AutoML.org

Freiburg-Hannover

Auto-Sklearn – What happened in 2020

2020 is over. Time to look back at the amazing major features we introduced to Auto-Sklearn.

1. Auto-sklearn 2.0

Obviously, the biggest innovation was the release of the next generation of our software: Auto-sklearn 2.0. We already described the details in an earlier blogpost and paper, but here is the short summary:

  • Better meta-learning; We now use a pre-computed portfolio with a diverse set of machine learning pipelines that perform best on a wide variety of datasets
  • Automated policy selection; Auto-Sklearn now selects the model selection strategy, i.e. holdout vs. cross-validation and whether or not to use Successive Halving, based on experience gained on a large set of experiments

2. More Models & Better Models

Scikit-learn is the most essential component at the core of our package, that’s why we  always aim to keep up-to-date with the latest changes. We are happy to say that Auto-sklearn currently features the latest scikit-learn release 0.24.

Additionally, we:

  • Added multi-layer networks for classification and regression to our pool of models
  • Updated to HistGradientBoosting, a much faster version of Gradient Boosting [PR, video, changelog]
  • Reworked existing models to allow iterative fitting to enable Successive Halving
  • Enabled multi-output regression

3. Pandas Everywhere: 🐼

Numpy arrays are great, but Pandas dataframes enable directly specifying column types, making it easy to read in mixed featurized data and provide efficient data mingling methods. Thus, Pandas has become an everyday tool for handling data and auto-sklearn now natively supports Pandas arrays as input and treats “categorical” columns as such.

An example of how to use this feature can be found here. Also, check out this example in a binder instance here.

4. Parallelization

Auto-sklearn’s parallelization across multiple cores previously worked by running several SMAC optimization runs in parallel sharing the surrogate model — a method we refer to as pSMAC. Now, we switched to a more principled parallelization strategy implemented via dask. Specifically, now we follow a server – worker architecture and use proper parallel Bayesian optimization. The server schedules configurations from the initial design, from training surrogate model and then maximizing the acquisition function or sampling at random (or when using Successive Halving from promoting configurations from a lower budget)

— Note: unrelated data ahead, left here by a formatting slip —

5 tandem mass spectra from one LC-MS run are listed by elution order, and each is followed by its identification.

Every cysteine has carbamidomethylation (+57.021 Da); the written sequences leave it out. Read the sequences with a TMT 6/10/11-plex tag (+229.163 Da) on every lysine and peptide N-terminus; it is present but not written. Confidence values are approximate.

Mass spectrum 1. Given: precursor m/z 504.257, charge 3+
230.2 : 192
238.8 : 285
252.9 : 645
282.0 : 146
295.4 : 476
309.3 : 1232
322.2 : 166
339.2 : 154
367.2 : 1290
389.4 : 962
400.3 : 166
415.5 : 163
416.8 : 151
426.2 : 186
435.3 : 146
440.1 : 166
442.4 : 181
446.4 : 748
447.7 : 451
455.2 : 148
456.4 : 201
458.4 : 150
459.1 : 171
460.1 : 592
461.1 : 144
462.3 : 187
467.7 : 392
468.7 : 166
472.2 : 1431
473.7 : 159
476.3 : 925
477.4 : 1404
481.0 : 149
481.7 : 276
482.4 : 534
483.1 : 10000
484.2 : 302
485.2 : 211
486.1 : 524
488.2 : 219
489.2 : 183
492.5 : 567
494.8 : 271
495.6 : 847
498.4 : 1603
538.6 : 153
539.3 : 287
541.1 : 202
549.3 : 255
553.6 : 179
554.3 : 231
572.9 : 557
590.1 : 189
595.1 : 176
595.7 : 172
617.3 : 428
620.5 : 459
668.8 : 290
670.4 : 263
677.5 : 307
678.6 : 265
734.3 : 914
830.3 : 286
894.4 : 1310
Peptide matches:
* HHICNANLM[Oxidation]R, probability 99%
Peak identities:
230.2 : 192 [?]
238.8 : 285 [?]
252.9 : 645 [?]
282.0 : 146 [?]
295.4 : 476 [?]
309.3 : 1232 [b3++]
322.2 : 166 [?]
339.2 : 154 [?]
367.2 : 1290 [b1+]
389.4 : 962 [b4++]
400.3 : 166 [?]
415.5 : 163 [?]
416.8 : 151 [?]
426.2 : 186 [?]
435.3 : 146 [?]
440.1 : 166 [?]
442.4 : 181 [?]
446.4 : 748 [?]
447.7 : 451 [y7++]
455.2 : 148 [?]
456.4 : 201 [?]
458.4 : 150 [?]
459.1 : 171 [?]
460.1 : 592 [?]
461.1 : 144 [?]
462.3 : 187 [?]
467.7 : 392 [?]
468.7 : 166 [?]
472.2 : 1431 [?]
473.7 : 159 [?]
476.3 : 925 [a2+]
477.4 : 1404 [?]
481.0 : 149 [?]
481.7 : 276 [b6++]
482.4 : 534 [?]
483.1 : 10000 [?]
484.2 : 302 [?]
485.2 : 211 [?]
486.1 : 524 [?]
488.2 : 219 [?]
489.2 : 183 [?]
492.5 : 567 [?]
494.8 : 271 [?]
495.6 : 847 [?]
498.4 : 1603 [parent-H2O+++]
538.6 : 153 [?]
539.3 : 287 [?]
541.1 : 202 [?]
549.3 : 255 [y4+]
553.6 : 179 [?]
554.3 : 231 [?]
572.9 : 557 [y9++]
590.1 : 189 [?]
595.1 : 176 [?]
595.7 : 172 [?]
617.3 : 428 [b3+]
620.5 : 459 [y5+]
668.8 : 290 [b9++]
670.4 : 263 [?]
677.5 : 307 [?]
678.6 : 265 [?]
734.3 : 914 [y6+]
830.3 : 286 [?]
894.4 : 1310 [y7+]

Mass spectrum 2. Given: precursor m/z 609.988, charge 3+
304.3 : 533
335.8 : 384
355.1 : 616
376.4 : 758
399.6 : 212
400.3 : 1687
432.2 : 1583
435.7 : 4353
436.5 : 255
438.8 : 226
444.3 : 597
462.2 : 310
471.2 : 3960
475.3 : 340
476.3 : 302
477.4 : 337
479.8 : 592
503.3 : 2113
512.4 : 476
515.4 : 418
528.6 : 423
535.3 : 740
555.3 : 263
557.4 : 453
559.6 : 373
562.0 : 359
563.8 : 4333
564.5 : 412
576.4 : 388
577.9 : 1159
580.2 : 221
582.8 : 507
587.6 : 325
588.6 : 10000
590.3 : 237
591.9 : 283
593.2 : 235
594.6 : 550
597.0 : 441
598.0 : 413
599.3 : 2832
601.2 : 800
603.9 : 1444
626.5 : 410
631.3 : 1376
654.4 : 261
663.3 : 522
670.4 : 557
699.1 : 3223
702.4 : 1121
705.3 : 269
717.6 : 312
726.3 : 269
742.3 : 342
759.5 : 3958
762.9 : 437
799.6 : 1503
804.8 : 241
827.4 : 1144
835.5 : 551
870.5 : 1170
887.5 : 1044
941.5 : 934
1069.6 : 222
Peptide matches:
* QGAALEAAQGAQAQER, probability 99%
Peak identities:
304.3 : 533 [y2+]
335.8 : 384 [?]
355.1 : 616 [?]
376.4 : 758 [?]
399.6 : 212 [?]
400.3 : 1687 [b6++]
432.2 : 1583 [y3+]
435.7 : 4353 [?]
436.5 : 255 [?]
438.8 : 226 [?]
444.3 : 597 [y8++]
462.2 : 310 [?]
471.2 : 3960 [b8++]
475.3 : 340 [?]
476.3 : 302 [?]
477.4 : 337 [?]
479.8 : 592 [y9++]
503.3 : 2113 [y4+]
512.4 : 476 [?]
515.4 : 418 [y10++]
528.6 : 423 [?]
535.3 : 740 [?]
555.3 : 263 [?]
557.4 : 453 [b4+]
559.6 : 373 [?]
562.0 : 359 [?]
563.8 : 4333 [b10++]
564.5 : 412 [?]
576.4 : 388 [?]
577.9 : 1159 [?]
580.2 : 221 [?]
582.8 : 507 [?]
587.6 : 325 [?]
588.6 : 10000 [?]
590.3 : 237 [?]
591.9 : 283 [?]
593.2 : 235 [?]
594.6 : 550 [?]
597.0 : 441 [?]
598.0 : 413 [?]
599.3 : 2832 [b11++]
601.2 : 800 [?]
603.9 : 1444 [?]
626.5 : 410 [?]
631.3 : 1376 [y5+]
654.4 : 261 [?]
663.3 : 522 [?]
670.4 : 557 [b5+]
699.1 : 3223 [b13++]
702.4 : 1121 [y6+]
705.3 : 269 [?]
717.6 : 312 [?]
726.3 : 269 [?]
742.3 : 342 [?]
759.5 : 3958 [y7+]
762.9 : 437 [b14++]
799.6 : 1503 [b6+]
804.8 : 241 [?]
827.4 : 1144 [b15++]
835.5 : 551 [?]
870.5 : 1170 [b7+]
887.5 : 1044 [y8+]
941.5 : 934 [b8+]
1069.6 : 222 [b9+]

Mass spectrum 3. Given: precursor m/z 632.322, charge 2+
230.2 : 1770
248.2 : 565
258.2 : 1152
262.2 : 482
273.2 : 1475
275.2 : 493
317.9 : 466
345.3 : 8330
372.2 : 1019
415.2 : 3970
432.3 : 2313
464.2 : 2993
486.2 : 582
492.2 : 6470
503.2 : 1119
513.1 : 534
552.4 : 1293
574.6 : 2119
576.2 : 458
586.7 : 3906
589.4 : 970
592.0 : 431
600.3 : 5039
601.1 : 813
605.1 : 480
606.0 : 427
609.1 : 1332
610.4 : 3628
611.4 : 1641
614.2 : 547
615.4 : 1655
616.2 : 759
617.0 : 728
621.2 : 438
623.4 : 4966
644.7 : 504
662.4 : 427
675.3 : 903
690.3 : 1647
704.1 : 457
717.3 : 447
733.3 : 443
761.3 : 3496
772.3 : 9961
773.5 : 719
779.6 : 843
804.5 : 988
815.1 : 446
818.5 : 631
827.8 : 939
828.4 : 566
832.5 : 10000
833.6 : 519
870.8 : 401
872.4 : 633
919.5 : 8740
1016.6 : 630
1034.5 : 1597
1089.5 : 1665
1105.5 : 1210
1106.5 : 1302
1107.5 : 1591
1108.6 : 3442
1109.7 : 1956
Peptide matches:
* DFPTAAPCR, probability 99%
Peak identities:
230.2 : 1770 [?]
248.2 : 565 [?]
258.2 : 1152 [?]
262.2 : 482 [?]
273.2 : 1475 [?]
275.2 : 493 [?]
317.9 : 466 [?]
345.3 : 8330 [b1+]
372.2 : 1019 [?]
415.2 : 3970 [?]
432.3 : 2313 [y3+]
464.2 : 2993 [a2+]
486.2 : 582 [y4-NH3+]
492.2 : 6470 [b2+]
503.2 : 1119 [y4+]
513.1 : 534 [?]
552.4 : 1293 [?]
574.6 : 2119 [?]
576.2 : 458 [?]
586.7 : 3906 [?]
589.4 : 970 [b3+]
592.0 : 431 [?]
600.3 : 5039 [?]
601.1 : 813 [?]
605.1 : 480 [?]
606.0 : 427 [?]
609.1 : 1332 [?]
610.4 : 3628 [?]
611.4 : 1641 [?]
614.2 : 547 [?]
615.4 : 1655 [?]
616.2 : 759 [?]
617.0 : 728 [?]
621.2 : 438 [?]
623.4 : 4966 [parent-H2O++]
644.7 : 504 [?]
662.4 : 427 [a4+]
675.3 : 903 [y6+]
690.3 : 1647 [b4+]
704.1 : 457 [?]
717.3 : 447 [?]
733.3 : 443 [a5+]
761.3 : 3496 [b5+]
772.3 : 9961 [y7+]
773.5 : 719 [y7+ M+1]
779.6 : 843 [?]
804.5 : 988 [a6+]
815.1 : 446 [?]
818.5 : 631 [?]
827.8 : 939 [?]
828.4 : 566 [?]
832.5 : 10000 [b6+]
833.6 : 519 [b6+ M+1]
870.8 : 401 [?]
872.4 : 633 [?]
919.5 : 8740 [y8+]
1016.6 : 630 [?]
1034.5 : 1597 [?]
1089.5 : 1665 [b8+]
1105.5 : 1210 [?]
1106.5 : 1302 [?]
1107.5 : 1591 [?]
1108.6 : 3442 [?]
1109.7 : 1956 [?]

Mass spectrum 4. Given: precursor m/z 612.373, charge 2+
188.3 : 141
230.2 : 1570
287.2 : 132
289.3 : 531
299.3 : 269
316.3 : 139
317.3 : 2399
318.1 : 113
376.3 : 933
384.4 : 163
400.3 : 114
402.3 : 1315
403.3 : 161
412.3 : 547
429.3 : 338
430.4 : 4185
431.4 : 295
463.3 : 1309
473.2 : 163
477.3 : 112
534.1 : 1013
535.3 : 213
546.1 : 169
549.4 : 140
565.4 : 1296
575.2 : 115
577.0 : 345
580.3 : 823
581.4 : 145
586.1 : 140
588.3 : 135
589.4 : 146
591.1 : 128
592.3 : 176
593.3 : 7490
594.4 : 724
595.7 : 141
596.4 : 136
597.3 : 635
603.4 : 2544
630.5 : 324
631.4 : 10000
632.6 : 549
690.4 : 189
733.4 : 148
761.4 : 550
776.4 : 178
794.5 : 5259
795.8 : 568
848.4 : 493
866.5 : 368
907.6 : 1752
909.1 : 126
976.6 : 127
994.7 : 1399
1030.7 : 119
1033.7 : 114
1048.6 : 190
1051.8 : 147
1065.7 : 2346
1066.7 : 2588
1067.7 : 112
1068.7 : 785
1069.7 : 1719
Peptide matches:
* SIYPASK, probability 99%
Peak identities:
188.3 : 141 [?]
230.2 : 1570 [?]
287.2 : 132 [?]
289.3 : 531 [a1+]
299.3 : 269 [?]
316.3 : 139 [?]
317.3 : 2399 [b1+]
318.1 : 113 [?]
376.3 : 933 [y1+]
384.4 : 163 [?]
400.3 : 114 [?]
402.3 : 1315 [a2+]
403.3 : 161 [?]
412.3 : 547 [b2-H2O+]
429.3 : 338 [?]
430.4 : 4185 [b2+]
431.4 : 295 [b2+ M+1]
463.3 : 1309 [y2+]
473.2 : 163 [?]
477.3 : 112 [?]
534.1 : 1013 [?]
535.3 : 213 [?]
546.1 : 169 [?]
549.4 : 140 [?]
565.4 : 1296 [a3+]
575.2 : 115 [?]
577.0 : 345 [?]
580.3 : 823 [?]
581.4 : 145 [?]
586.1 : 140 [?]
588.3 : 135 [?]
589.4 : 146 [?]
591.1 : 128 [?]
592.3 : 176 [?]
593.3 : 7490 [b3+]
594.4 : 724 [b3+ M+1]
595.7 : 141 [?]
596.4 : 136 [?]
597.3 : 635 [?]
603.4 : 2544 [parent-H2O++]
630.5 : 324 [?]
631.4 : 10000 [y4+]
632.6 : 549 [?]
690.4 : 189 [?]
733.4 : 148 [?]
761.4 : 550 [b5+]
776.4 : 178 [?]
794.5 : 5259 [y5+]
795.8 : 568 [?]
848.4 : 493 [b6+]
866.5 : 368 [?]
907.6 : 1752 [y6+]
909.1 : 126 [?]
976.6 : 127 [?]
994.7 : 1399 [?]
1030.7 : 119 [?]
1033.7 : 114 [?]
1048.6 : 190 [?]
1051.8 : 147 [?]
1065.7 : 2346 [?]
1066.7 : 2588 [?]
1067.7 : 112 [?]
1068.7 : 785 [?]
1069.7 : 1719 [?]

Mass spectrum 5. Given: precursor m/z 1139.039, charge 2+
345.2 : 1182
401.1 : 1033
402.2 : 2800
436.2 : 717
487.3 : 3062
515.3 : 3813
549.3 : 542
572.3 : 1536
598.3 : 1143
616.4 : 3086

This has the following advantages:

  • More efficient meta-learning. This mostly impacts large datasets where evaluating configurations is expensive. Previously, meta-learning configurations were executed on one core  and the other runs already (cold-)started SMAC. Now, all warm-start configurations are executed in parallel and once finished SMAC starts over.
  • Better performance. Because information across parallel runs is shared more efficiently.
  • Better support for Successive Halving and Hyperband.

5. MyBinder Integration

MyBinder.org is an amazing hosted online service which allows the execution of Jupyter notebooks from within the browser. We have added the necessary scripts so that Auto-sklearn’s examples can be picked up by MyBinder.org. All of Auto-sklearn’s examples can now be executed in the browser without having to install Auto-sklearn or any of its dependencies by clicking the bottom of an example. Give it a try now by selecting one of the examples from our examples page.

6. Thanks to Our Contributors!

As Auto-sklearn is a community effort, we had a look at who contributed to this package and would like to give a big shout-out to all contributors of 2020:

University of Freiburg:

External:

In numbers we achieved

  • merging more than 170 pull requests
  • handling 300 issues of which we could close 250
  • publishing 9 releases going from version 0.6.0 to version 0.12.1
  • having more than 5000 stargazers

An this Figure shows the commit activity per week in 2020:

7. Some Last Words

We are always thrilled to hear that Auto-sklearn successfully solved a machine learning problem (and we are also grateful to hear why it didn’t). If you have an interesting application,  or are working on getting Auto-sklearn into your pipeline or want to give us feedback, we would love to have a chat to learn how to improve auto-sklearn and make it more applicable to applications. Please don’t hesitate to contact us – drop an email to Matthias or Katharina!

 

Further information:

  • Blogpost on Auto-sklearn 2.0 – link
  • Auto-sklearn 2.0 paper – link
  • Auto-sklearn changelog – link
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